Gantry crane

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Side-view of Super-PostPanamax portainer crane at the APM Terminal in the Port of Rotterdam
A ZPMC gantry crane used for construction of the British aircraft carrier HMS Queen Elizabeth

Gantry cranes are a type of crane built atop a gantry, which is a structure used to straddle an object or workspace. Gantry cranes for marine application are imposing, multi-story structures prominent at most container terminals, used to load intermodal containers on and off container ships. They can range from these enormous "full" gantry cranes, capable of lifting some of the heaviest loads in the world, to small shop cranes, used for tasks such as lifting automobile engines out of vehicles.

They are also called portal cranes, the "portal" being the empty space straddled by the gantry. The terms gantry crane and overhead crane (or bridge crane) are often used interchangeably, as both types of crane straddle their workload. The usual distinction drawn between the two is that with gantry cranes, the entire structure (including gantry) is usually wheeled (often on rails). By contrast, the supporting structure of an overhead crane is fixed in location, often in the form of the walls or ceiling of a building, to which is attached a movable hoist running overhead along a rail or beam (which may itself move). Further confusing the issue is that gantry cranes may also incorporate a movable beam-mounted hoist in addition to the entire structure being wheeled, and some overhead cranes are suspended from a freestanding gantry.


Ship-to-Shore Gantry Crane[edit]

Main article: Container crane

Ship-to-shore gantry cranes are some of the largest examples of gantry cranes in the world and serve the special purpose of moving shipping containers from container ships to berths for unloading and from berths to container ships for loading. They operate along two rails (waterside and landside designations) spaced based on the size of crane to be used.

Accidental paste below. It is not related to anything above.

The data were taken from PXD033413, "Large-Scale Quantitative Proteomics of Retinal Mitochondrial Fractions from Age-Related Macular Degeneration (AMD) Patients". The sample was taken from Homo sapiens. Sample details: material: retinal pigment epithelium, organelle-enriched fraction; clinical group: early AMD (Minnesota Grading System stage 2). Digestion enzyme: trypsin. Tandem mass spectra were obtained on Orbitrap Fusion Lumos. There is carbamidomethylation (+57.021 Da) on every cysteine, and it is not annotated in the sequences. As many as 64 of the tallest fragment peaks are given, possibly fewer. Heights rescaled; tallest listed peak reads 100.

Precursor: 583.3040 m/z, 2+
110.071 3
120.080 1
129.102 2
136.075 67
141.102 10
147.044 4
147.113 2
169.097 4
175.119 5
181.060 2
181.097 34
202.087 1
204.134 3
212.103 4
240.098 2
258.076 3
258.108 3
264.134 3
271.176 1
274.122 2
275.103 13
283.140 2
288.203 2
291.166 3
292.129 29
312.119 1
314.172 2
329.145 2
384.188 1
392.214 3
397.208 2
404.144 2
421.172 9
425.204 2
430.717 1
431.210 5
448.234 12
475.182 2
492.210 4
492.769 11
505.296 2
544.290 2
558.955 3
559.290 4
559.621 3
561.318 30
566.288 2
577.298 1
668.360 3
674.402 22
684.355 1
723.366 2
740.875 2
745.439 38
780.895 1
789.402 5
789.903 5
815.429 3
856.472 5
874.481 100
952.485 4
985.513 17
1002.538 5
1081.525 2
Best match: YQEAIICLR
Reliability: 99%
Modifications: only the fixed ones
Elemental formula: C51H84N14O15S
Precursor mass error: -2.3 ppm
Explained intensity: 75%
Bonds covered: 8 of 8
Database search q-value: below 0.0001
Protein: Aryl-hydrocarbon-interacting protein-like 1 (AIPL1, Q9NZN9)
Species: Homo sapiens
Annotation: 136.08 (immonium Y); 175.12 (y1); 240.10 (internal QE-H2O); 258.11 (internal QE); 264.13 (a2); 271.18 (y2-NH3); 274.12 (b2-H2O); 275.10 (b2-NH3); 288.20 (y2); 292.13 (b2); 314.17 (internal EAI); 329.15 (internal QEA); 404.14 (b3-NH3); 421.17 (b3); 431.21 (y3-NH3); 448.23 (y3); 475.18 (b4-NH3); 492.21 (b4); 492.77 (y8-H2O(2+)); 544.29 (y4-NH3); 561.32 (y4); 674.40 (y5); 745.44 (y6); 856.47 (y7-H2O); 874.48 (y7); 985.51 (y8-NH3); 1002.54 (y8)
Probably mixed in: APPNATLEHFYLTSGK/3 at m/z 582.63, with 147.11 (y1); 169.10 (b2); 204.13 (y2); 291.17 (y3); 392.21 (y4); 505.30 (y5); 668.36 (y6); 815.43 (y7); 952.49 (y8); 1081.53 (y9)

Ship-to-Shore Crane Elements

Lateral movement system:

A combination of two sets of typically ten (10) rail wheels. The lateral movement is controlled by a cabin along the landside wheel. During any lateral movement, lights and sirens operate to ensure safety of the crew operating adjacent to the crane. The wheels are mounted to the bottom of the vertical frame/bracing system.

Vertical frame and braces:

A structurally designed system of beams assembled to support the boom, cabin, operating machinery, and the cargo being lifted. They display signage describing restrictions, requirements and identifiers.

Crane boom:

A horizontal beam that runs transversely to the berth. It spans from landside of the landside rail wheels to a length over the edge of the berth. The waterside span is based on the size of ship that it can successfully load/unload. Beams also have the ability to be raised for storage purposes.


Device which moves vertically to raise and lower cargo as well as horizontally along the boom's length. For container cranes, a spreader is attached to span the container and lock it safely in place during movement.

Operating cabin:

Encased setup with glass paneled flooring for operator to view the cargo being moved. Elevators which are located along vertical frame members are used to get crew up and down from the cabin.

Storage Equipment:

For temporary storage options between vessel operations, one steel pin is inserted into anchorage arm dropped from each wheel set into a stow pin assembly. This setup is designed to prevent lateral movement along the rails. During hurricanes and other emergency shut down situations, tie down assemblies are used. Two (2) angled arms are anchored at each end of each set of wheels. This setup prevents longitudinal movement along the rails as well as prevents tipping of the crane due to uplift from high velocity winds.